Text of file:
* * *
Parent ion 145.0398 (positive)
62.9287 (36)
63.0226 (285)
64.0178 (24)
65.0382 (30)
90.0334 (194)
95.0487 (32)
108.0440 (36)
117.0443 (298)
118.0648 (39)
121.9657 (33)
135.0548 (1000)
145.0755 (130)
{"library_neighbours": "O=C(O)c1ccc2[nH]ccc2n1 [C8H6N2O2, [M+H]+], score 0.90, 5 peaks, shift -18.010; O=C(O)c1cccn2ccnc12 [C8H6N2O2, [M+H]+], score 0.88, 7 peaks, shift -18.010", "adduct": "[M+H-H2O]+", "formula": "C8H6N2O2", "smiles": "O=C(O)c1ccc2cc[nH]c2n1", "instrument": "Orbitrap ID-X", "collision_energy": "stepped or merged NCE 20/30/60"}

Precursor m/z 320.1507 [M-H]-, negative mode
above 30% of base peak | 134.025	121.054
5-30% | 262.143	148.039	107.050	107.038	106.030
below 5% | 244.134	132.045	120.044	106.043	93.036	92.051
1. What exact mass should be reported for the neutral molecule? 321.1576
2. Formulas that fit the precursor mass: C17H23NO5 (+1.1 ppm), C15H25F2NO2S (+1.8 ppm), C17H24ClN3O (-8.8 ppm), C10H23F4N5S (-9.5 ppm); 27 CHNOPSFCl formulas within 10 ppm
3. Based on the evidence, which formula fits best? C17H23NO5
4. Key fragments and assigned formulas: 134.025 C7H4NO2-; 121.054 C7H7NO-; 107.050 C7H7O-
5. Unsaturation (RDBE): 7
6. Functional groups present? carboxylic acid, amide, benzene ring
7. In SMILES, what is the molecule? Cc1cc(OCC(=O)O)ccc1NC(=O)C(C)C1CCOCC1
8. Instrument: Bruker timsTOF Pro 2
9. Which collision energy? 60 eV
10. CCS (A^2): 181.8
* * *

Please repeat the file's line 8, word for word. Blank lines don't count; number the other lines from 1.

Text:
108.0440 (36)